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Visit Brussels

A Unique Travel Guide

Surrounded by Flanders, you’ll find Belgium’s French speaking capital has got heaps of its own, unique personality. This trendy, global city is a must visit on a trip to Belgium. HQ of the European Union and multicultural to its core, there’s a historic and traditional side to Brussels too. Discover the huge variety of things to do and places to see Belgium’s capital in our Brussels city guide.

Art and Museums

You get a truly authentic European city experience in Brussels. It is an art lover's paradise. Find grand galleries and small art exhibits on every corner. See renowned masterpieces and work from up and coming artists. Explore vast history museums and discover unique, hidden gem museums. Lovers of art, culture and learning something new will find no shortage of things to do in Brussels.

Architecture and Parks

Belgium’s capital is shaped by beautiful old architecture and large green spaces. From Brussels' beautiful Grand Place and medieval center you’ll find Art Deco, Art Nouveau and Gothic architecture. Discover parks, gardens and forests in Europe’s greenest capital city. If you are looking to see some striking architecture or for a green city escape in Brussels check out our travel guide.

Food & Drink

Try Belgian classics with a Brussels twist. Double fried frites? Sugar dusted waffles? Of course you’ll sample some Belgian beer on a Brussels trip - many of the city’s best beers are brewed by trappist monks. Try an authentic (non-beer related) Brussels tipple, the city’s own ‘half-en-half’. Sipping on a glass half full of champagne and half of wine is the perfect way to celebrate a visit to Brussels.


Wander and wonder

Ready-made itineraries for your Brussels adventure

Get inspired with these travel stories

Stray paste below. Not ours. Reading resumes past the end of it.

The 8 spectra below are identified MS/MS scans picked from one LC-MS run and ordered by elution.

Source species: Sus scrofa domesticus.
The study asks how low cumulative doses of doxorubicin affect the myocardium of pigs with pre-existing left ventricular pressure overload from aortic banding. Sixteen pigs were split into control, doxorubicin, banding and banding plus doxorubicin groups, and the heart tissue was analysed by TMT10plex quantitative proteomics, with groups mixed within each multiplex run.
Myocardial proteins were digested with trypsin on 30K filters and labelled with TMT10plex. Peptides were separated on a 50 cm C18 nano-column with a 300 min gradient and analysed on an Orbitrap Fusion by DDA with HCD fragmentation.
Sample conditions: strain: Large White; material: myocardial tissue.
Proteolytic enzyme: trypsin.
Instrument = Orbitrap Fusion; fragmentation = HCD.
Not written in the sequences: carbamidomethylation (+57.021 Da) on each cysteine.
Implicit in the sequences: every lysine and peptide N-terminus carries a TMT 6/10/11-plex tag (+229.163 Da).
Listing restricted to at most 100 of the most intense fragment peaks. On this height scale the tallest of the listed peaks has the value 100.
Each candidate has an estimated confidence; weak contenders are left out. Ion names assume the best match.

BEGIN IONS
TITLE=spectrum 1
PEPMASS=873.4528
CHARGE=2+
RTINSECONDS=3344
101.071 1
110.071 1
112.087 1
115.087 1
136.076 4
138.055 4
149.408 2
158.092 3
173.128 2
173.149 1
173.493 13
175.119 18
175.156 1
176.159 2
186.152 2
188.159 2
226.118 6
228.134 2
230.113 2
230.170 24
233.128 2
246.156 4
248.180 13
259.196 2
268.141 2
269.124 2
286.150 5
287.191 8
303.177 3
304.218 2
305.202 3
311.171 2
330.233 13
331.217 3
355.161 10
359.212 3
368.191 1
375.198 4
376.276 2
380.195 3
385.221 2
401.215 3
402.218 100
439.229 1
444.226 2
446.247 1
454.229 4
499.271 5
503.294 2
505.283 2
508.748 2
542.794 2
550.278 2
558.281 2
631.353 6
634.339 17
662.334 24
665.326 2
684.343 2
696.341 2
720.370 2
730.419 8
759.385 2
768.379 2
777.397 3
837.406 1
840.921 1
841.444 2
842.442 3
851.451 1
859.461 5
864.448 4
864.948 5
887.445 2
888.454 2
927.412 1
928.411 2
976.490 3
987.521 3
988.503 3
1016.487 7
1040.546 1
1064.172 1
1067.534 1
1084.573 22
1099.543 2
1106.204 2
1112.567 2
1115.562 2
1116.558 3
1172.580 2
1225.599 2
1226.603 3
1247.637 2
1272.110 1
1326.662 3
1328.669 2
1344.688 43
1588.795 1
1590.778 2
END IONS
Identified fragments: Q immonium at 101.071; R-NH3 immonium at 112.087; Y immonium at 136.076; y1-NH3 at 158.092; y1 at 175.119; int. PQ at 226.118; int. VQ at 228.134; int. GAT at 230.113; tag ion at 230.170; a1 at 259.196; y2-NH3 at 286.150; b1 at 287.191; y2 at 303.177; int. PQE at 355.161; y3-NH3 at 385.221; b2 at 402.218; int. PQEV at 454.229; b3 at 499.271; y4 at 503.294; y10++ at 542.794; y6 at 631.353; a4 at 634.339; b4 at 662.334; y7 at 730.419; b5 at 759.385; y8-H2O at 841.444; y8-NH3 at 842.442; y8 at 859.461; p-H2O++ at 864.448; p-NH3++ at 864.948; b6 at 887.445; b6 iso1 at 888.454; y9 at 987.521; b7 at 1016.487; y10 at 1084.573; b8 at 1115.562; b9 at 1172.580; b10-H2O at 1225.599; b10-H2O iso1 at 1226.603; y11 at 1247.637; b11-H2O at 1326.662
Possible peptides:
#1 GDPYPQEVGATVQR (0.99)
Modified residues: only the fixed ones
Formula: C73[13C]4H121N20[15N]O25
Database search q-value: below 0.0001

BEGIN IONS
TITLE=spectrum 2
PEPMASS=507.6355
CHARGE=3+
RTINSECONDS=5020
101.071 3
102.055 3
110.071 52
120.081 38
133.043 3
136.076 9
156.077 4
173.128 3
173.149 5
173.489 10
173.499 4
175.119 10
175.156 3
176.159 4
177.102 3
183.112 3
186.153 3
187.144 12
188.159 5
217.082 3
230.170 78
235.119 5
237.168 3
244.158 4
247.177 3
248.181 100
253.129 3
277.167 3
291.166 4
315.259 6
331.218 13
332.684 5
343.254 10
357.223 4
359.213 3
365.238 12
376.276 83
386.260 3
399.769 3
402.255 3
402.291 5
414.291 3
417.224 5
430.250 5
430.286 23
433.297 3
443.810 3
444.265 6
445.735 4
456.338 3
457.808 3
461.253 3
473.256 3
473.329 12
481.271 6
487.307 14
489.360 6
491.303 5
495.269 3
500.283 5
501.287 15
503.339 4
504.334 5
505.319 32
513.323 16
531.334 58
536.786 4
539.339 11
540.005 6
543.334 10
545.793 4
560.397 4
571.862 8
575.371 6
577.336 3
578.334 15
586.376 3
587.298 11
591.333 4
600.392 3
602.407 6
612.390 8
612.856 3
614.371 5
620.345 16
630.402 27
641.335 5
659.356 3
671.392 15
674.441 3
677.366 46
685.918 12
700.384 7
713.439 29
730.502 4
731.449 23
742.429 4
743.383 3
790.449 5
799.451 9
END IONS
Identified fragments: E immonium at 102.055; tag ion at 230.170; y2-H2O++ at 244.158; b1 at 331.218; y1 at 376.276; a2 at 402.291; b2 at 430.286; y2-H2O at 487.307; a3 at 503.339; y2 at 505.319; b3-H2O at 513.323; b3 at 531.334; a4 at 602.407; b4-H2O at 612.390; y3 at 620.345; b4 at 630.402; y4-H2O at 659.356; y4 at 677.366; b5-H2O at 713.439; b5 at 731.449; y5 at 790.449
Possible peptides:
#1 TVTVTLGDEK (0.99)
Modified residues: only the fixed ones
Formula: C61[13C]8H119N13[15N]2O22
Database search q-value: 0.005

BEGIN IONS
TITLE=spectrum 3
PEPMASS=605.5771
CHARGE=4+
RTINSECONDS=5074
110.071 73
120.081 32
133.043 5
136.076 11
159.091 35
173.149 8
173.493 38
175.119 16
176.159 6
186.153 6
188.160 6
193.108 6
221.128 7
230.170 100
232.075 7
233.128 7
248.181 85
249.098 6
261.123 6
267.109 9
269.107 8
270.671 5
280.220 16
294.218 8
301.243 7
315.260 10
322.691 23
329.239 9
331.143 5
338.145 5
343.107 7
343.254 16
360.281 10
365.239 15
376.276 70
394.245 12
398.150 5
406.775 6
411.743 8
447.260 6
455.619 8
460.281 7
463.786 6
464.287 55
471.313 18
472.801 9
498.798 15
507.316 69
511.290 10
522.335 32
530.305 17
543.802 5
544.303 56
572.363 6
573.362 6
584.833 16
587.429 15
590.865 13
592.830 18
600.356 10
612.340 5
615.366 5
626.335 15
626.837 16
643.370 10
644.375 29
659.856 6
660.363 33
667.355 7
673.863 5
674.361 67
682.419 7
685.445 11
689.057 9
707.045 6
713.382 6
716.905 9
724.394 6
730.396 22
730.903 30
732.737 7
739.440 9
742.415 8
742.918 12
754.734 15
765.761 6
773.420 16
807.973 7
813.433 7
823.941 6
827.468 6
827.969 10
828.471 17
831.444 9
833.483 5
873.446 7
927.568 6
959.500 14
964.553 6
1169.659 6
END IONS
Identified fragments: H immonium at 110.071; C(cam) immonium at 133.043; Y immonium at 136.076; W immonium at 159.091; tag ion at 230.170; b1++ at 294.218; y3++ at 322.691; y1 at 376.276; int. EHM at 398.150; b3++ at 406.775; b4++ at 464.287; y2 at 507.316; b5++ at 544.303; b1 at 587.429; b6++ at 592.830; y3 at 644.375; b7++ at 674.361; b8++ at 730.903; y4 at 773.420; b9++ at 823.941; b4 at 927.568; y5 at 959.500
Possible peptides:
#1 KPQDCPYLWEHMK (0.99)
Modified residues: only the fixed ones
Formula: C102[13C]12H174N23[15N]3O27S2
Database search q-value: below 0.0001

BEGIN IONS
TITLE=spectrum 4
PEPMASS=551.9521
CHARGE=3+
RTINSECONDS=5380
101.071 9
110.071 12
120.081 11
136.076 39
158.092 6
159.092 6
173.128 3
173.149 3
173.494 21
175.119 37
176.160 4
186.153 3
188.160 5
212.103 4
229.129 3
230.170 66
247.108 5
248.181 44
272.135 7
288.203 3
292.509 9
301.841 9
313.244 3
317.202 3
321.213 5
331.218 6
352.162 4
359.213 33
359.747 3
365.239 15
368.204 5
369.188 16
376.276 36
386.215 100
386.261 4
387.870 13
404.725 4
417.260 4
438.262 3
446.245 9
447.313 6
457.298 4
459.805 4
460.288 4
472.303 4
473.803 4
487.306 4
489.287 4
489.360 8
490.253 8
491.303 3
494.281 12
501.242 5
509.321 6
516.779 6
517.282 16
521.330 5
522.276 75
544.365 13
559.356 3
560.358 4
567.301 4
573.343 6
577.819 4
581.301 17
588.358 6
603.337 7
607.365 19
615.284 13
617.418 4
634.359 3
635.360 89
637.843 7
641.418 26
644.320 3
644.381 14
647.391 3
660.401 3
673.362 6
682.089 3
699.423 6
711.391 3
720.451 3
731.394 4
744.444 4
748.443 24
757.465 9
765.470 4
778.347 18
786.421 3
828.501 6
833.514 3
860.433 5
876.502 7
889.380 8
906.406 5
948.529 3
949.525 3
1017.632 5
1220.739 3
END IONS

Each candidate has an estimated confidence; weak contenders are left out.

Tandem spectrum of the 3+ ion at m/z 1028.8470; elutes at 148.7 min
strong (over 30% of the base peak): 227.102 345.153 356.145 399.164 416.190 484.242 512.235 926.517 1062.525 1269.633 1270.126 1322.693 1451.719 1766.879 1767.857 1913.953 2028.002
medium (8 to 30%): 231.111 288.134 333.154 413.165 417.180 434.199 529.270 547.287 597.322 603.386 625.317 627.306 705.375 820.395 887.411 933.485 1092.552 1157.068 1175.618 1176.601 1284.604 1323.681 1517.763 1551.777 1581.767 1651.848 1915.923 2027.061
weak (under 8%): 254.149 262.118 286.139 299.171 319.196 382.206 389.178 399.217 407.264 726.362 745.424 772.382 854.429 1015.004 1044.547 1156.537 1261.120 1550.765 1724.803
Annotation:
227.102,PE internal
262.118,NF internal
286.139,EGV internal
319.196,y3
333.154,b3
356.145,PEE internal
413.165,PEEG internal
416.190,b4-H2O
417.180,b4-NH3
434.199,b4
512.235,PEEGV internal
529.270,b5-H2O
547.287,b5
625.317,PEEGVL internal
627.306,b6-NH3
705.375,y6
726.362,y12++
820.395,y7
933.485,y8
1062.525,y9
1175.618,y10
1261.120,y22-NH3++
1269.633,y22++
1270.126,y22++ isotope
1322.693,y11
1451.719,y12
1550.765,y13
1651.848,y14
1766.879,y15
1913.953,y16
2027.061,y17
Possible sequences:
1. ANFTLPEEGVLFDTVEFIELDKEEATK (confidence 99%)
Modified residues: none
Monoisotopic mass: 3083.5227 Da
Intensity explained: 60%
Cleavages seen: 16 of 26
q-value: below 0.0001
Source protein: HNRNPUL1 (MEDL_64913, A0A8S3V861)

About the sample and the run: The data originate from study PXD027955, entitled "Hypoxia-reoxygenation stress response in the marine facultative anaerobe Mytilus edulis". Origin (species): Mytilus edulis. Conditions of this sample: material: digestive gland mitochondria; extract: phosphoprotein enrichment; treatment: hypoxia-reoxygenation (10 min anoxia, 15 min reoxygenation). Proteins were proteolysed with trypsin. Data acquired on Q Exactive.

Read up on Brussels

Our locals in Brussels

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    Karissa K.

    - An American expat abroad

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    Lotte V.

Meet Brussels

Why go to Brussels?

Whether you’d like a quick visit to the city or an in-depth dive into Brussels, there’s tons to keep you busy.

Brussels is a city you have to take the time to discover and seek out to really find the beauty of the city; and it is rather spread out. Don’t stick to the city center but venture out into the districts and find those hidden gems and we promise you’ll have a completely different experience.

Be warned! Don’t just do the grand place and Manneken Pis (aka the little peeing boy - yes he’s real), and grab a waffle around the grand place; get out and find the charm in this amazing spread-out urban landscape.

What you need to know about Brussels

Green spaces

Brussels is more than just a city. You might think of capital cities as grey and polluting, but Brussels is built different! Your urban adventure will have a visit from Mother Nature, though you might not expect it. This city has 8,000 hectares of green spaces dotted around the capital. Brussels is sometimes called Europe’s green capital and for good reason. Some of the most popular parks are Leopold Park and Josaphat. Breathe in that fresh air in the middle of the city!

A melting pot

Brussels is a multicultural city and the heart of Europe! All of Brussels’ neighbourhoods have something special to offer. There’s tons of expat communities that have made a home in Brussels - it’s a mini taste of the globe. Check out all the Chinese food, Polish shops, and the bustling European Quarter. Culture is booming in Brussels. From classic Belgian vibes in its famous Ommegang festival to artsy events, concerts and more everyday. If you’re looking for an urban adventure, Brussels is THE place to be.

Museums galore

Do you think a trip to the capital of Belgium will be expensive? Think again. Brussels has tons of free museums to visit to enrich your travel experience. Drop by on the first Sunday of the month for your choice of tons of museums in the capital. Even if you can’t visit for free, history and art buffs are spoiled for choice for museums everyday in Brussels. You might not have time to explore them all, so choose what you love the most to get the best experience.

Wanting to get a more authentic view of Brussels? Once you’ve seen the city centre venture out into all of the capital’s cute neighbourhoods to explore like the locals do!

Oh Brussels, the land of goey waffles, strong beer, and a statute to make everyone wonder, “where’s the nearest bathroom?” While most people are familiar with the centre of Brussels for its plentiful museums, picturesque parks, and gorgeous architecture, there’s so much more to see.

We’ve compiled a list of Brussels neighbourhoods for you to explore, with fun activities you’ll definitely want to check out. Looking for a peaceful escape from the bustling city life? Brussels has cool places for you too! Here’s our ultimate breakdown of Brussels’ neighbourhoods!

Brussels City Center